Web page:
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An Historical Perspective of Helping Practices Associated with Birth, Marriage and Death Among Chamorros in Guam (review)

An Historical Perspective of Helping Practices Associated with Birth, Marriage and Death Among... the contemporary pacific · fall 2002 returned to her home in Guam to study the changes in traditional forms of reciprocity that have occurred as a consequence of rapid westernization. She considers this research the sequel to Thompson's book, Guam and Its People, published in 1947. The study of gift exchange and reciprocal behavior in Oceania has its own tradition, with numerous examples in Micronesia demonstrating how these adapt to ever-changing social and political contexts. Guam has experienced waves of colonizers beginning in the 1500s and although many Chamorro cultural practices have been altered as a result, the principle of reciprocity continues to function as a major influence on behavior. Among families and their networks, the system of reciprocity not only provides members with a sense of social support, but also outlines prescribed avenues of social interaction. As a way to understand reciprocity and its impact on everyday life, Iyechad centers her discussion around a core cultural practice known as chenchule. This refers to the action of giving a gift or donation during major life events or other meaningful family celebrations. The strength of the book is in the descriptive material in chapters on marriage, birth, and death, http://www.deepdyve.com/assets/images/DeepDyve-Logo-lg.png The Contemporary Pacific University of Hawai'I Press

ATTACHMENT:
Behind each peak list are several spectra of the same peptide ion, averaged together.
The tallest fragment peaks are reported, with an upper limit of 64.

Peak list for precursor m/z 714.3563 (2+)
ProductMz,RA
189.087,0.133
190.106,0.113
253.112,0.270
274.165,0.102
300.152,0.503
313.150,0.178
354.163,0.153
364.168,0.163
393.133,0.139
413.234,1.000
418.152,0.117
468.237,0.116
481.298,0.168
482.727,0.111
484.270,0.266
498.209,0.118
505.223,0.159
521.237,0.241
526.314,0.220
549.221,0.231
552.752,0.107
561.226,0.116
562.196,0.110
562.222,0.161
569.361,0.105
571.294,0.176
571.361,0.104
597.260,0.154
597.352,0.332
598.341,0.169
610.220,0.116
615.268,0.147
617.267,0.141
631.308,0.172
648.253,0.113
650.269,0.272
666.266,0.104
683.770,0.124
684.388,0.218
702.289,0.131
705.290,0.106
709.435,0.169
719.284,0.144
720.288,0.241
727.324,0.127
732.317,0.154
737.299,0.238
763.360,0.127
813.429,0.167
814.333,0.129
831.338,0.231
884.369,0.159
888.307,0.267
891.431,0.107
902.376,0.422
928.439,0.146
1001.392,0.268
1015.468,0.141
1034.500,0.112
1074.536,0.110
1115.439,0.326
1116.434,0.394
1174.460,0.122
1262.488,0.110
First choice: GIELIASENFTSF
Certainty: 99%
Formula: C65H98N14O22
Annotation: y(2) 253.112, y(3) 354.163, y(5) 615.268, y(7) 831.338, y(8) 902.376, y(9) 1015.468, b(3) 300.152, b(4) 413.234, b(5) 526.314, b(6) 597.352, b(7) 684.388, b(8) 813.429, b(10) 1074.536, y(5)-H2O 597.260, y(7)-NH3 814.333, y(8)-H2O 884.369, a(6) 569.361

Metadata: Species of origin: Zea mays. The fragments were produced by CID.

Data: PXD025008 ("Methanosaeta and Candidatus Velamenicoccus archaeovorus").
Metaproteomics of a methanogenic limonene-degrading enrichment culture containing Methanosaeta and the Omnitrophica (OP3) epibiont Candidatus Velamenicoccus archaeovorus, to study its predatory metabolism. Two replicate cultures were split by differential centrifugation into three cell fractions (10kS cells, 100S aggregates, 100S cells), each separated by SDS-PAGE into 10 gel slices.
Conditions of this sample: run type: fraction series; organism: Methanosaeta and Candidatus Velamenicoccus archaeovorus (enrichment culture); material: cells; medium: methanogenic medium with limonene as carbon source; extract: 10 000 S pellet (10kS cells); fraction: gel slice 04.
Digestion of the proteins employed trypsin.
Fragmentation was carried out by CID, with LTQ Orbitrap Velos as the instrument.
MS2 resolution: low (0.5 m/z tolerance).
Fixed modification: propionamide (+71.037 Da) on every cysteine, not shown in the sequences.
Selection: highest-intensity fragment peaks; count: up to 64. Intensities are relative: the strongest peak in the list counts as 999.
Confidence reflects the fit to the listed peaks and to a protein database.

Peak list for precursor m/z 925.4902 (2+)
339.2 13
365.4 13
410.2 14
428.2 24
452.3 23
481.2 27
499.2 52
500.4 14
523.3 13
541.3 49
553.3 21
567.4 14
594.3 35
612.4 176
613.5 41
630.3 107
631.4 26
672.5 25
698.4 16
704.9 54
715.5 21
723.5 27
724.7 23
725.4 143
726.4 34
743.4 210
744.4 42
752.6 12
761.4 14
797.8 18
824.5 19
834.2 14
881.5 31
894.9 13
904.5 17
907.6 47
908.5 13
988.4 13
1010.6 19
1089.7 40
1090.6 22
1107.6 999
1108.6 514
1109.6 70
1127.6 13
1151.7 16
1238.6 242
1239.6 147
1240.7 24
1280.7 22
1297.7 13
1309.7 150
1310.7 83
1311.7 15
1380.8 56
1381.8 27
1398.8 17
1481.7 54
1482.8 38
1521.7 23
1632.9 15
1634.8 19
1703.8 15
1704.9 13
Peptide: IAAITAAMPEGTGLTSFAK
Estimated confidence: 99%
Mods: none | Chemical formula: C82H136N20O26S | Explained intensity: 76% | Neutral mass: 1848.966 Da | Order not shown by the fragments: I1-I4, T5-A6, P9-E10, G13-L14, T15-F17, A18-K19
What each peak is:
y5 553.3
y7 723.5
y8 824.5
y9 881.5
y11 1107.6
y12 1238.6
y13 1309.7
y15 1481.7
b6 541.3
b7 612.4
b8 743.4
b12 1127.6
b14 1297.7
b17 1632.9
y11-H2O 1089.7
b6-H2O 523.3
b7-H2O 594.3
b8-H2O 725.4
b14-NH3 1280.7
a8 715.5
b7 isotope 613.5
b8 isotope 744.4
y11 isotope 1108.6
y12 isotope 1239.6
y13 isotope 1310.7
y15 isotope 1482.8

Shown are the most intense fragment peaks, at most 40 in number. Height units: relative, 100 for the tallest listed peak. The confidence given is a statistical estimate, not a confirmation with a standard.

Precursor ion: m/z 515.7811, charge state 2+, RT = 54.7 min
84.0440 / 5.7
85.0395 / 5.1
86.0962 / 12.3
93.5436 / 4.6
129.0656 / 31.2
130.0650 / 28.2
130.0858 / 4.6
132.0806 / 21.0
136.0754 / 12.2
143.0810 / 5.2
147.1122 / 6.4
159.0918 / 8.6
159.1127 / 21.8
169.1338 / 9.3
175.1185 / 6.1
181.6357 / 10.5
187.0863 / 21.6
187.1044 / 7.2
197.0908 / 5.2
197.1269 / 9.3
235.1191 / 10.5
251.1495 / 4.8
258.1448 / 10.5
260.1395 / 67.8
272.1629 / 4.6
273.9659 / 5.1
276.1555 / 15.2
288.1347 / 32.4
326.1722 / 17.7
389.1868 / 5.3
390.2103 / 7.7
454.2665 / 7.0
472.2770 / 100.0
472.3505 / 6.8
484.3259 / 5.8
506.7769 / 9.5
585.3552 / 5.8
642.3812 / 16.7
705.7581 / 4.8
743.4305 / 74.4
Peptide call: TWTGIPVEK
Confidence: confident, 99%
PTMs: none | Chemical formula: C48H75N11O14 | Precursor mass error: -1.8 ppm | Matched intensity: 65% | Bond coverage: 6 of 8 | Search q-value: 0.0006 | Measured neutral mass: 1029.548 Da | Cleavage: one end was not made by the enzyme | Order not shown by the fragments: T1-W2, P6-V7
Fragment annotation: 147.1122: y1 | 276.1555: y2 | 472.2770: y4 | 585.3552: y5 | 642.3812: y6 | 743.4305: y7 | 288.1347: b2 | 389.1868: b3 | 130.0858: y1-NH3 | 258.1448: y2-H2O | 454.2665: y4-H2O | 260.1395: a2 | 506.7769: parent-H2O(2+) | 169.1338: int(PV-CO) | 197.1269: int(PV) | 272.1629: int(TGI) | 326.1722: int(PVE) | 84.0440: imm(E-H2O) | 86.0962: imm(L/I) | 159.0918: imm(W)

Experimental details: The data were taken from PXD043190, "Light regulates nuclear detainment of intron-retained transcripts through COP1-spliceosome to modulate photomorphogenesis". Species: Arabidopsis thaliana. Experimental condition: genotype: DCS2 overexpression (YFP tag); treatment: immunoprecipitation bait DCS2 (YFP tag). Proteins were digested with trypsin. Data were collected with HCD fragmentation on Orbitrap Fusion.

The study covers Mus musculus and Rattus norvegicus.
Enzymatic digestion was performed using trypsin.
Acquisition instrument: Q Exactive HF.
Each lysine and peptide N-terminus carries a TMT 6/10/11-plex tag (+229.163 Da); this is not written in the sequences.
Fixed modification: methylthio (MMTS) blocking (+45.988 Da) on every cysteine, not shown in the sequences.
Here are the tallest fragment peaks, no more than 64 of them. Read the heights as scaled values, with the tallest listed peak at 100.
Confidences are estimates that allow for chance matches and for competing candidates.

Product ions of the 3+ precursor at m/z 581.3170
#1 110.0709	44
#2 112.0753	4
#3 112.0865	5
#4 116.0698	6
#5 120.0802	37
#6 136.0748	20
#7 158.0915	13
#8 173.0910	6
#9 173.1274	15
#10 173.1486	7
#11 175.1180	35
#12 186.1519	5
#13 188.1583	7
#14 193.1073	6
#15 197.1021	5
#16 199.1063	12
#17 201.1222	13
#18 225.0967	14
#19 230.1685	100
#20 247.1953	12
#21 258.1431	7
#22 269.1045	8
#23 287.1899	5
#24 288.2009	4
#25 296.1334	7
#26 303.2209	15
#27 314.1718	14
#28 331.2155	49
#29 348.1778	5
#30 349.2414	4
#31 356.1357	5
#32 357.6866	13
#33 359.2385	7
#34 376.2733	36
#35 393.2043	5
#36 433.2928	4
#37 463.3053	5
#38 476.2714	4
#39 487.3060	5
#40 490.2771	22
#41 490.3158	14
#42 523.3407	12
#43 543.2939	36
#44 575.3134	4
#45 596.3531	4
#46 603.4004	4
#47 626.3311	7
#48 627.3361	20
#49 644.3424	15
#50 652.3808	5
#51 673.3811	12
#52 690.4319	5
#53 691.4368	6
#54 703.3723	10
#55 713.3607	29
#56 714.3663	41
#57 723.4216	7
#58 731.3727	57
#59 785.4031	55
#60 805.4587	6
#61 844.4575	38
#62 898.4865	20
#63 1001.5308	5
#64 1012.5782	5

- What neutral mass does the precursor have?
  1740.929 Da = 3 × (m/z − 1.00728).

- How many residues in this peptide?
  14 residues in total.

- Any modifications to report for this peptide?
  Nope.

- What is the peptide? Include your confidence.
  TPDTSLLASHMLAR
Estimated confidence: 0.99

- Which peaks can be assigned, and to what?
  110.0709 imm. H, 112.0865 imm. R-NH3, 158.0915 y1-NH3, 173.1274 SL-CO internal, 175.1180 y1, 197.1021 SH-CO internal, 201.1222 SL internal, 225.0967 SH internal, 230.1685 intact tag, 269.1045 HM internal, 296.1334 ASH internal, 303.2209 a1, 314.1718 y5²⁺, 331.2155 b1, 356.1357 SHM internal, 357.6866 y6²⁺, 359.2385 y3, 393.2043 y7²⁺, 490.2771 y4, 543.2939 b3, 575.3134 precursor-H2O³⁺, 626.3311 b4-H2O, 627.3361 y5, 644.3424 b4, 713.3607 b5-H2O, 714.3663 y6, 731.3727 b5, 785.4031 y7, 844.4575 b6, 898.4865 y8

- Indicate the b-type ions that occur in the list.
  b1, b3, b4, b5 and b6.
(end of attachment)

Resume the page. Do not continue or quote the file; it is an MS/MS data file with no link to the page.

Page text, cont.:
An Historical Perspective of Helping Practices Associated with Birth, Marriage and Death Among Chamorros in Guam (review)

The Contemporary Pacific , Volume 14 (2) – Jan 7, 2002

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Publisher
University of Hawai'I Press
Copyright
Copyright © 2002 University of Hawai'i Press.
ISSN
1527-9464
Publisher site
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Abstract

the contemporary pacific · fall 2002 returned to her home in Guam to study the changes in traditional forms of reciprocity that have occurred as a consequence of rapid westernization. She considers this research the sequel to Thompson's book, Guam and Its People, published in 1947. The study of gift exchange and reciprocal behavior in Oceania has its own tradition, with numerous examples in Micronesia demonstrating how these adapt to ever-changing social and political contexts. Guam has experienced waves of colonizers beginning in the 1500s and although many Chamorro cultural practices have been altered as a result, the principle of reciprocity continues to function as a major influence on behavior. Among families and their networks, the system of reciprocity not only provides members with a sense of social support, but also outlines prescribed avenues of social interaction. As a way to understand reciprocity and its impact on everyday life, Iyechad centers her discussion around a core cultural practice known as chenchule. This refers to the action of giving a gift or donation during major life events or other meaningful family celebrations. The strength of the book is in the descriptive material in chapters on marriage, birth, and death,

Journal

The Contemporary PacificUniversity of Hawai'I Press

Published: Jan 7, 2002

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